IP is no stranger to access control
November 2018, Access Control & Identity Management, Integrated Solutions, IT infrastructure
Just as the surveillance market made the move to IP-based communications, the access control market is also moving to IP (or some would say, has moved to IP for all new installations). There seems to be considerably less hype around the changes in the access industry as compared to surveillance, but the move is definitely happening, even among vendors that built their brands on proprietary technology.
Hi-Tech Security Solutions decided to look at what the benefits and advantages of IP in the access industry are, as well as some potential snags in the move to this modern communications protocol. For input, we approached two experts who are in the midst of the IP access control world: Wouter du Toit from SALTO Systems sub-Saharan Africa, and Dan Drayton, international sales manager at Paxton Access.
Hi-Tech Security Solutions: What are the benefits of moving your access control infrastructure to the IP platform? What is driving companies to make this move? Alternatively, why would a company choose not to move to IP-based access?
Du Toit: IP-based systems have been used for many years and are widely used in the industry with little doubt in the stability and speed of these solutions. The benefits are that you can easily expand the system and have many more devices connected (from a SALTO perspective), integration between sub-systems and third-party systems is also a lot easier, and with POE systems a single cable can be used as your network and power connection. Therefore, from a hardware perspective there are some cost benefits. This naturally refers to an access control domain where we can leverage on existing IT infrastructure instead of deploying a separate network.
IP technology is the future and even though it is still more expensive than conventional systems, it does simplify management issues. I am not sure why companies would not embrace this. I can understand that companies will use a hybrid of IP and 485 devices to reduce the cost, but many companies out there have intelligent ways of dealing with multiple devices from a single IP address. IP systems allow you to interact in a way that all other IP systems can be merged and integrated or interface with each other.
Drayton: The inherent benefit of utilising IP technology is that you are using the existing building infrastructure for your security system. Historically, access control has been characterised as a sector dominated by proprietary cabling solutions and complex wiring, making products more difficult to install and maintain. The simplification provided by IP networks is the main driving force behind the mass adoption; very few solutions available in the market today are not IP ready or indeed dependant. Given that very few solutions available today do not require a network backbone in one guise or another, I’m not so sure there is much choice to not use IP where an online access control solution is required.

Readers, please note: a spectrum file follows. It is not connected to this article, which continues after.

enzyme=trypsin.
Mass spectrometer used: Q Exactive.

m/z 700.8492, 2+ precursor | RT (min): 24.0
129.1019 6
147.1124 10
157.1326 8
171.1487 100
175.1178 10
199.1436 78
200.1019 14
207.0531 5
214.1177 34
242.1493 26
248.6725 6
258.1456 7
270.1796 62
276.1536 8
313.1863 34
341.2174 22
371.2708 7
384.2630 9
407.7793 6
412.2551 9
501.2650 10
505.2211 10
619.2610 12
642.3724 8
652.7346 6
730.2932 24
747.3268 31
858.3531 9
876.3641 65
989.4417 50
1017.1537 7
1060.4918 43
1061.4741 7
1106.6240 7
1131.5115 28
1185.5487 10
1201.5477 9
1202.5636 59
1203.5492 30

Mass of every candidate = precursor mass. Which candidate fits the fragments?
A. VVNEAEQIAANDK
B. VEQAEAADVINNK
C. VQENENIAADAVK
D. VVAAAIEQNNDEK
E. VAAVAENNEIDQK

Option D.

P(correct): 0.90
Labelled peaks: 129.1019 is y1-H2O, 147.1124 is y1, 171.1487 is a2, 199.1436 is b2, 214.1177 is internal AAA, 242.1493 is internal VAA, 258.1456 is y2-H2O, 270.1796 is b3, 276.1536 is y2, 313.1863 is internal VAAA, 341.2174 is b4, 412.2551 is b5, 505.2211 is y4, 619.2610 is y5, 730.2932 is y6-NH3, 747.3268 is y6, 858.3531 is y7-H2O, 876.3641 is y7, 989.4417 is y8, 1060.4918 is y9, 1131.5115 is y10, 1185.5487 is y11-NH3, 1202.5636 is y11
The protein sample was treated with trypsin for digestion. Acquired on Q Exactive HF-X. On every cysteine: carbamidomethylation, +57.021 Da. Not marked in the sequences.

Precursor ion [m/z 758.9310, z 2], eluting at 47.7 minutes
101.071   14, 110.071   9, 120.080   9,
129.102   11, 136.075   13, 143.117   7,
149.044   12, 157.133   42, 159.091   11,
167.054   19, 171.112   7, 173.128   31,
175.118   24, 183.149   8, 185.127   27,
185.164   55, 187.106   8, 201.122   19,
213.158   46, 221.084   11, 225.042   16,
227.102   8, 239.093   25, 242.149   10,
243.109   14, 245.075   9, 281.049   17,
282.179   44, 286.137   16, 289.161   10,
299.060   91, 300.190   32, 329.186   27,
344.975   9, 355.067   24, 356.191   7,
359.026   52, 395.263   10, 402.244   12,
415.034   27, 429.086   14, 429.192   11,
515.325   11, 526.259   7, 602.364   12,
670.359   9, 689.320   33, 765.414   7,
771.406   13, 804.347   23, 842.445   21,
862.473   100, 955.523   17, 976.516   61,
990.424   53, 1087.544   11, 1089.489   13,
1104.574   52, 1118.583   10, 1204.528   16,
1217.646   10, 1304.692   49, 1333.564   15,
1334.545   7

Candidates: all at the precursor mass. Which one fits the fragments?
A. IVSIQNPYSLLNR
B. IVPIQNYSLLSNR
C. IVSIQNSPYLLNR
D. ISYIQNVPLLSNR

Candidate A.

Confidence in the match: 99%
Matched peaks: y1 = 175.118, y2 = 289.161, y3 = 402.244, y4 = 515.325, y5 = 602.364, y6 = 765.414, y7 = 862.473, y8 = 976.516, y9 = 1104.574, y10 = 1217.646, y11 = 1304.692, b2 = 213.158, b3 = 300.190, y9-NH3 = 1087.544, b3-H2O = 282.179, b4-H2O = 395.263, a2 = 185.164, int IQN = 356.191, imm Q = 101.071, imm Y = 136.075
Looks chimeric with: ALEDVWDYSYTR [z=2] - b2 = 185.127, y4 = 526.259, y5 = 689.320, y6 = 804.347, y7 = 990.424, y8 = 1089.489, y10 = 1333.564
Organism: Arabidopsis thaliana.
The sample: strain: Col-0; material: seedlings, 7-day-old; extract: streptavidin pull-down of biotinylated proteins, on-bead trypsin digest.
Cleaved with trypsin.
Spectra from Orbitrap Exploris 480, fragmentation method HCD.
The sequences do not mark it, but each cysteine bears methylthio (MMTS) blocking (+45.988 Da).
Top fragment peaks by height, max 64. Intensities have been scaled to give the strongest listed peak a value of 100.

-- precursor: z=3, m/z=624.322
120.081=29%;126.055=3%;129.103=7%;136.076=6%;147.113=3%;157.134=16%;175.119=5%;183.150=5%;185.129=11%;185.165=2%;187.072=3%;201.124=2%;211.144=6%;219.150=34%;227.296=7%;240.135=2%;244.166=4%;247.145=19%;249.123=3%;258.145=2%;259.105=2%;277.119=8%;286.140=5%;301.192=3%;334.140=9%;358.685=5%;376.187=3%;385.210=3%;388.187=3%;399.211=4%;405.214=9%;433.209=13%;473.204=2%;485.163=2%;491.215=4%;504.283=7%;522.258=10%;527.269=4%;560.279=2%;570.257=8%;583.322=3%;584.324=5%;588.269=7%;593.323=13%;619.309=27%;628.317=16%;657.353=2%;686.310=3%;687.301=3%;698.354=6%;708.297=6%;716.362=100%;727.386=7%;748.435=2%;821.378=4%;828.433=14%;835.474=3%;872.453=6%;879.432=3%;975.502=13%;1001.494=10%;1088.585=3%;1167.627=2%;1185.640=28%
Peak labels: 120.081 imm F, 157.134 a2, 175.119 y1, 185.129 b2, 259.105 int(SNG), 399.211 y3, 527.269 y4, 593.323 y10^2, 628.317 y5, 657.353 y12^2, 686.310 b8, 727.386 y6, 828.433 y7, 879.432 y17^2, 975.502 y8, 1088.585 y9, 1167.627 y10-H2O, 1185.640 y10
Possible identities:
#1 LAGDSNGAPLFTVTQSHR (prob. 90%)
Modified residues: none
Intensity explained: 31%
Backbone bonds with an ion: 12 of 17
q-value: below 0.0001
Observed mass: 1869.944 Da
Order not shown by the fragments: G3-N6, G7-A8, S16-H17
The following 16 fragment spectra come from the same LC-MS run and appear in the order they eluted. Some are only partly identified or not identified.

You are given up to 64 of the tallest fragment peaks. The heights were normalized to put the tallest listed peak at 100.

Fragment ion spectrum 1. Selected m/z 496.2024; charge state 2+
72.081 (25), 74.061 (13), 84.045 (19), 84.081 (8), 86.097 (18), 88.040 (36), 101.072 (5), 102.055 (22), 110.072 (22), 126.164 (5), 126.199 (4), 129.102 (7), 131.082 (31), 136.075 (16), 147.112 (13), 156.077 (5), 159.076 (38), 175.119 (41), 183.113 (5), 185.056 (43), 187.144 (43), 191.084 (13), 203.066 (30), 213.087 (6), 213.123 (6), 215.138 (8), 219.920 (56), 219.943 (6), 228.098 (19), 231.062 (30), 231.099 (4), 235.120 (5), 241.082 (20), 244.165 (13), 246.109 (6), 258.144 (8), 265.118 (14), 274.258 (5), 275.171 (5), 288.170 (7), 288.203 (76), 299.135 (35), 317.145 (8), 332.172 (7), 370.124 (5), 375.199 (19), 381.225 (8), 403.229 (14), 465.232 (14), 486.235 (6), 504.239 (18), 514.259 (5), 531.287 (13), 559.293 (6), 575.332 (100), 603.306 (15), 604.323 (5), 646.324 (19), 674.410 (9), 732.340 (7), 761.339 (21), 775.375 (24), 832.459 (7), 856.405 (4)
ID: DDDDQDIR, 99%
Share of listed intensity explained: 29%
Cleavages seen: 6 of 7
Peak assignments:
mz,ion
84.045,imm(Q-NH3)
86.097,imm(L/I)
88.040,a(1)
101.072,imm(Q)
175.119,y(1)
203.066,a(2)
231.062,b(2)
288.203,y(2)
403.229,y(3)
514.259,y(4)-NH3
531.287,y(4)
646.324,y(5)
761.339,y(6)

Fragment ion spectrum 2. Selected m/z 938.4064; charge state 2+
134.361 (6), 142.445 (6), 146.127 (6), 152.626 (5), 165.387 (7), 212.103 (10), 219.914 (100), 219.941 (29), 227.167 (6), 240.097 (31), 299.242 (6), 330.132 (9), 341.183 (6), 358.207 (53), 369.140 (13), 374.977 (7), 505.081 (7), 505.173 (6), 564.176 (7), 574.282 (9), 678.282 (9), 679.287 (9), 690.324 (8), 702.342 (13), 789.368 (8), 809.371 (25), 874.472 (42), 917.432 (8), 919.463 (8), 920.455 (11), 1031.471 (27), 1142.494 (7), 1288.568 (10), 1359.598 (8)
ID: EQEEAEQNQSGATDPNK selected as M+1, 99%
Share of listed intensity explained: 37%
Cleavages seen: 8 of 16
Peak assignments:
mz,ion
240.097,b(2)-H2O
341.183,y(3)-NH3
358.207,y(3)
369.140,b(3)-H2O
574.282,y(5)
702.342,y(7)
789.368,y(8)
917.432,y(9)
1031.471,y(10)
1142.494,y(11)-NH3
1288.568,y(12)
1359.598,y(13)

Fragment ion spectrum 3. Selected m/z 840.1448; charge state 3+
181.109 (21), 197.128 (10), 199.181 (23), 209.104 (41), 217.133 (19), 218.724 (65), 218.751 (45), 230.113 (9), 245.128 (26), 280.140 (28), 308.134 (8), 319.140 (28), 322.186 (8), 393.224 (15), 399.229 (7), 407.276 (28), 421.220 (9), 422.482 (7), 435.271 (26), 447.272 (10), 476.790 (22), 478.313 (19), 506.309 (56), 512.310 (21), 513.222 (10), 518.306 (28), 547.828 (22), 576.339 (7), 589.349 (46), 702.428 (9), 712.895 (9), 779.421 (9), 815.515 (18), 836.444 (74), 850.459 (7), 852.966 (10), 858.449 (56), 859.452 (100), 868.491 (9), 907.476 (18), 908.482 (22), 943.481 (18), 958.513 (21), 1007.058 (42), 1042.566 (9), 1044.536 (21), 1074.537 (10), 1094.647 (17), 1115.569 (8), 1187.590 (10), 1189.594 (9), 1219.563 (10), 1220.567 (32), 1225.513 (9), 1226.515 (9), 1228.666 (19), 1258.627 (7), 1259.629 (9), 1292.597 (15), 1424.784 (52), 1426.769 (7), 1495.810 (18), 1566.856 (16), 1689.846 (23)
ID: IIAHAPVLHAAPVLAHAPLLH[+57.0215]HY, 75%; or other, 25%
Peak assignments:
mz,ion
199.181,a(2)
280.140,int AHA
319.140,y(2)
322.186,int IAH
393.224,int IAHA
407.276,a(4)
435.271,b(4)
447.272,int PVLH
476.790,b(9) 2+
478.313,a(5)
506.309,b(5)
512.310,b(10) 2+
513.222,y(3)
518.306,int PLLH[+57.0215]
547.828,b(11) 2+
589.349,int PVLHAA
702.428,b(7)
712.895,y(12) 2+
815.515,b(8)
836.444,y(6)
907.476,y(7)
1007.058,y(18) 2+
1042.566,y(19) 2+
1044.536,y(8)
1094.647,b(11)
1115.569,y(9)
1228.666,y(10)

Hi-Tech Security Solutions: Why do we still have companies that are not using their IP networks for access control? Are there hindrances to moving to IP?
Du Toit: It may be a slow adoption rate where companies have spent significant amounts of money on their current technology and can’t just go and convert everything to IP, but with new projects this is not the case and the only factor could be cost, but then the advanced functionality should supersede this argument. You are buying a solution to solve your current needs, but also future needs and IP systems have proven their reliability and scalability.
Drayton: Standalone access control systems are more cost-effective in terms of the capex required to install a system in a building. Migrating to IP is a process of education, showing installers and end users the benefits of an online solution where events are highlighted and acted upon in real time. I would suggest that some people who are not that literate about IP technology may be risk averse to adopting it, but with solutions like Paxton’s Net2, we are showing the market that the simplicity of IP access control is easily within their grasp.
Hi-Tech Security Solutions: In terms of costs and complexity, does IP-based access offer benefits or is it much the same for the technicians in the field and the administrators? Would the users gain any benefit from IP or would they simply see things happening as always?
Du Toit: The user or operator should see no difference except that the interfaces used should be easier to use and offer better functionality. The technician on the other hand will need to skill-up and understand the IT environment that he is working in. This should not be a challenge, but could be depending on the skill level of the individual.